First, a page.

By David S. Salisbury, A. Willian Flores de Melo, Jorge Vela Alvarado, and Bertha Balbín Ordaya
The 800 kilometers of boundary separating the Peruvian region of Ucayali from the Brazilian state of Acre crosses some of the wildest landscapes left on earth. The lush rain forests of this borderland region still resound with the low grunt of jaguar, while their canopy sways with acrobatic troops of woolly monkeys. Underneath the canopy roam hundred-strong herds of white-lipped peccary and the elusive and elegant ocelot.
This biodiversity inspired parks such as the Sierra del Divisor, Alto Purús, and Chandless reserves, but these forests also hold humans. The "uncontacted" Mashco Piro, Murunahua, and Isconahua indigenous people still move stealthily through the trees, seeking no contact from outsiders or their goods other than the occasional machete. As these people migrate through their reserves and neighboring parks, other traditional peoples, such as the Ashéninka, Yaminahua, and descendants of rubber tappers, live along neighboring rivers and adjacent lands. More recent arrivals include loggers, miners, and drug traffickers seeking to exploit these remote areas for high-value timber, minerals, and trafficking routes.
Recently, the Regional Initiative to Integrate South America has begun promoting a transboundary road that would bisect the forested borderlands and connect the two largest cities in the region, while the state governments seek to promote a direct ecological railroad alternative. Both transportation initiatives promise to alter forests and rivers and transform economies and cultures, but these projects also lack the base geographic information necessary to understand their potential transboundary impacts and benefits.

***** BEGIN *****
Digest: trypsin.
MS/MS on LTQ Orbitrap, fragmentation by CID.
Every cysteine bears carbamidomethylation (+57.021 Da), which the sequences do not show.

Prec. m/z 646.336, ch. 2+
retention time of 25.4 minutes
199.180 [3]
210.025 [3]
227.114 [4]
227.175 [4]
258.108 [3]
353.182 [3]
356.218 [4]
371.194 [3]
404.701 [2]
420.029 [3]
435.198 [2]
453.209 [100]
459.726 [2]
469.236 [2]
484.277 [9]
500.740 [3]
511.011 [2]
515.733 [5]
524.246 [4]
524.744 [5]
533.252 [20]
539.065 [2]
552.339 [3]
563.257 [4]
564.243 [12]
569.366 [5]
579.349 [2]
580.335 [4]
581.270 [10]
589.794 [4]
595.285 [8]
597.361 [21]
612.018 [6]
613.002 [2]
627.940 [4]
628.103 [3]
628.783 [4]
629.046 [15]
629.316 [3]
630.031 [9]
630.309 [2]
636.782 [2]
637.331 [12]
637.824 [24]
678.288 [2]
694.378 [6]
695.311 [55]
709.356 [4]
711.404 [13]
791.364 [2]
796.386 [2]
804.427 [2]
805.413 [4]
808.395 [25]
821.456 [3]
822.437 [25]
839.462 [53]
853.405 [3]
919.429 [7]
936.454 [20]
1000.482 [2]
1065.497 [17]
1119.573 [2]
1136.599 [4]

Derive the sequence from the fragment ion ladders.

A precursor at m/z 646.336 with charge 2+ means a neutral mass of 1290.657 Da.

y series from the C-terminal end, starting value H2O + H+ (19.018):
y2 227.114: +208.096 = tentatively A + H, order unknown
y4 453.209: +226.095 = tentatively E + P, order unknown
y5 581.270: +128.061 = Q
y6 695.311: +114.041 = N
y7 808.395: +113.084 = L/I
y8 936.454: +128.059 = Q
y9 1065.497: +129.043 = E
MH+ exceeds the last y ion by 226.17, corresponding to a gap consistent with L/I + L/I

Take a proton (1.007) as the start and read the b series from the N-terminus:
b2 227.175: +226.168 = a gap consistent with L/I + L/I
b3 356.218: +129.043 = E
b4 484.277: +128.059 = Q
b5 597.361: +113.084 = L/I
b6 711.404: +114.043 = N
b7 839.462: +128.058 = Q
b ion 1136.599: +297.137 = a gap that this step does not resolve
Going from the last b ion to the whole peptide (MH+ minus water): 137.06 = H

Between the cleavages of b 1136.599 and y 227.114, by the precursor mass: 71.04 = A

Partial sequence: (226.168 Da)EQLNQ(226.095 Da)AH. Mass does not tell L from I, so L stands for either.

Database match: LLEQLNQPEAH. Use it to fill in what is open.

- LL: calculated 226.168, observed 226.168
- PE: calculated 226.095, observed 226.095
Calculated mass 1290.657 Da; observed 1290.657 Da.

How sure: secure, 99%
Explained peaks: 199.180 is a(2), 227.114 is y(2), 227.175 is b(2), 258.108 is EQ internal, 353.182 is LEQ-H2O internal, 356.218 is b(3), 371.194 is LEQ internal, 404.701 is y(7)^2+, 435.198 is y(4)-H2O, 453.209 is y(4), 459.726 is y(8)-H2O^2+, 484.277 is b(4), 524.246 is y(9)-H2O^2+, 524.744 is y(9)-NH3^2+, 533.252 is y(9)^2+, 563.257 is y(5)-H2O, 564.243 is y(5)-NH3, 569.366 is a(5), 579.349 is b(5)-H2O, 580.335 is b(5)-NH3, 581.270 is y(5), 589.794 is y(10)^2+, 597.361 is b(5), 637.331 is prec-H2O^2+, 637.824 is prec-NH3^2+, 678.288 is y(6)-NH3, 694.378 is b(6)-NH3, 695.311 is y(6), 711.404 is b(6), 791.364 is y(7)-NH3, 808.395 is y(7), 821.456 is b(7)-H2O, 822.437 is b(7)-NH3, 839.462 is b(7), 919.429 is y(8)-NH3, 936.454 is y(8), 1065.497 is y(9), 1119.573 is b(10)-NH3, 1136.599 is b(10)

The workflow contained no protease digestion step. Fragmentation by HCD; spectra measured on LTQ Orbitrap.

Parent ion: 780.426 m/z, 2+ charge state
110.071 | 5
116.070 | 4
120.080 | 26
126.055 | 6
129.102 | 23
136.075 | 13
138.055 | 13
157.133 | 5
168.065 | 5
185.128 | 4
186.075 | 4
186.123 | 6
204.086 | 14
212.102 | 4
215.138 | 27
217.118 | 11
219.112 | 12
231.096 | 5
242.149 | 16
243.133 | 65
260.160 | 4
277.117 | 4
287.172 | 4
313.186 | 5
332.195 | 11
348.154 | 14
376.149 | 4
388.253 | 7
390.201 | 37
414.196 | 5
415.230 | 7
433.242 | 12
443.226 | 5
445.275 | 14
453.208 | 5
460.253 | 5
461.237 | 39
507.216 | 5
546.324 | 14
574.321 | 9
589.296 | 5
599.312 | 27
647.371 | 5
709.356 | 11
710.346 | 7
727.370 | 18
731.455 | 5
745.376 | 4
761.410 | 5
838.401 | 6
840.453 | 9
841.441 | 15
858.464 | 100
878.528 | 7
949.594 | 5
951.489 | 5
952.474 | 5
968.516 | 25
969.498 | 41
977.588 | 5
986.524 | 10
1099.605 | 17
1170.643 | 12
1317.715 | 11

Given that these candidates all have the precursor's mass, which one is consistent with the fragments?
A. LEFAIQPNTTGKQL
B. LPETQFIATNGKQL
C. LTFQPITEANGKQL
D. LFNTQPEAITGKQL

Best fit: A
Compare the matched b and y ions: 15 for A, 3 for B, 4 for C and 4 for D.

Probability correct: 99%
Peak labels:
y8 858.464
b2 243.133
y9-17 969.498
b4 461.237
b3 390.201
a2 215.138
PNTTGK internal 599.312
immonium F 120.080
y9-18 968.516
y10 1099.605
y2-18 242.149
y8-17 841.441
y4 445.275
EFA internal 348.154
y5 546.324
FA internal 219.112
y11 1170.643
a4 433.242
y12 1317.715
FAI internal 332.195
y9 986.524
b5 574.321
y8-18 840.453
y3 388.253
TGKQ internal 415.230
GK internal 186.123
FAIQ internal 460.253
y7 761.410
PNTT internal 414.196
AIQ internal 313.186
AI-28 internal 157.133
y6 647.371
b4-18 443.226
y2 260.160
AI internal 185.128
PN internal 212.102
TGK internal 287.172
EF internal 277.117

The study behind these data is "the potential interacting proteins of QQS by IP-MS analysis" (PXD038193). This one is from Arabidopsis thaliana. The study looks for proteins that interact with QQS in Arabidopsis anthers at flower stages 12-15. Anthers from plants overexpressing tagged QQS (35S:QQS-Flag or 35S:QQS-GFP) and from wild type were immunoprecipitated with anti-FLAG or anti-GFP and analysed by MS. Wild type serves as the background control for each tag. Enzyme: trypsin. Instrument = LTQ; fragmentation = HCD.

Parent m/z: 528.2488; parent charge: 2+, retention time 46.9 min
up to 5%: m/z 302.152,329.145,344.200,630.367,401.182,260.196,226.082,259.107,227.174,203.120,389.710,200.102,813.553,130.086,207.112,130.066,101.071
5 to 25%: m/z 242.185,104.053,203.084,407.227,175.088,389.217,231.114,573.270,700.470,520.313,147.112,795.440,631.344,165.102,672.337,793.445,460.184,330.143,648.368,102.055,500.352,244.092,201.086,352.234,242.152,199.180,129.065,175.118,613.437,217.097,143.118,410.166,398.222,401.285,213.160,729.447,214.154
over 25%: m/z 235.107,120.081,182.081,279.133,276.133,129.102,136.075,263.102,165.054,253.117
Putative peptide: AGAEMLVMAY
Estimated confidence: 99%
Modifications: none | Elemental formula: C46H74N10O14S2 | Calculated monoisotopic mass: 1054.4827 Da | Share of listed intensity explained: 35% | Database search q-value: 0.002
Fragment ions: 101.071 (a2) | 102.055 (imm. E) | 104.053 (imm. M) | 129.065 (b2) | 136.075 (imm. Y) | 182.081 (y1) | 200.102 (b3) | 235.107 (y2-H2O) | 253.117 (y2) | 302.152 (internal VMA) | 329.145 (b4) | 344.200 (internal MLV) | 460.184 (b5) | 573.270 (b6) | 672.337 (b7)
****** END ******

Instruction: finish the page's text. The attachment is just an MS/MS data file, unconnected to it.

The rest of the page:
To improve transboundary planning, a grant from the Pan-American Institute of Geography and History was obtained to lead the Workshop to Integrate Data and Improve Technical Capacity to Mitigate Environmental Challenges in the Brazilian and Peruvian Amazon in June 2012.
The workshop used GIS as a common language and shared framework to bring together 16 GIS professionals from 13 institutions and two different countries to the National University of Ucayali (UNU) in Pucallpa, Peru. Each of the participants relied on ArcGIS in its home institution and brought work laptops to allow maximum flexibility for organic group work within UNU's Amazon Borderlands Research Center.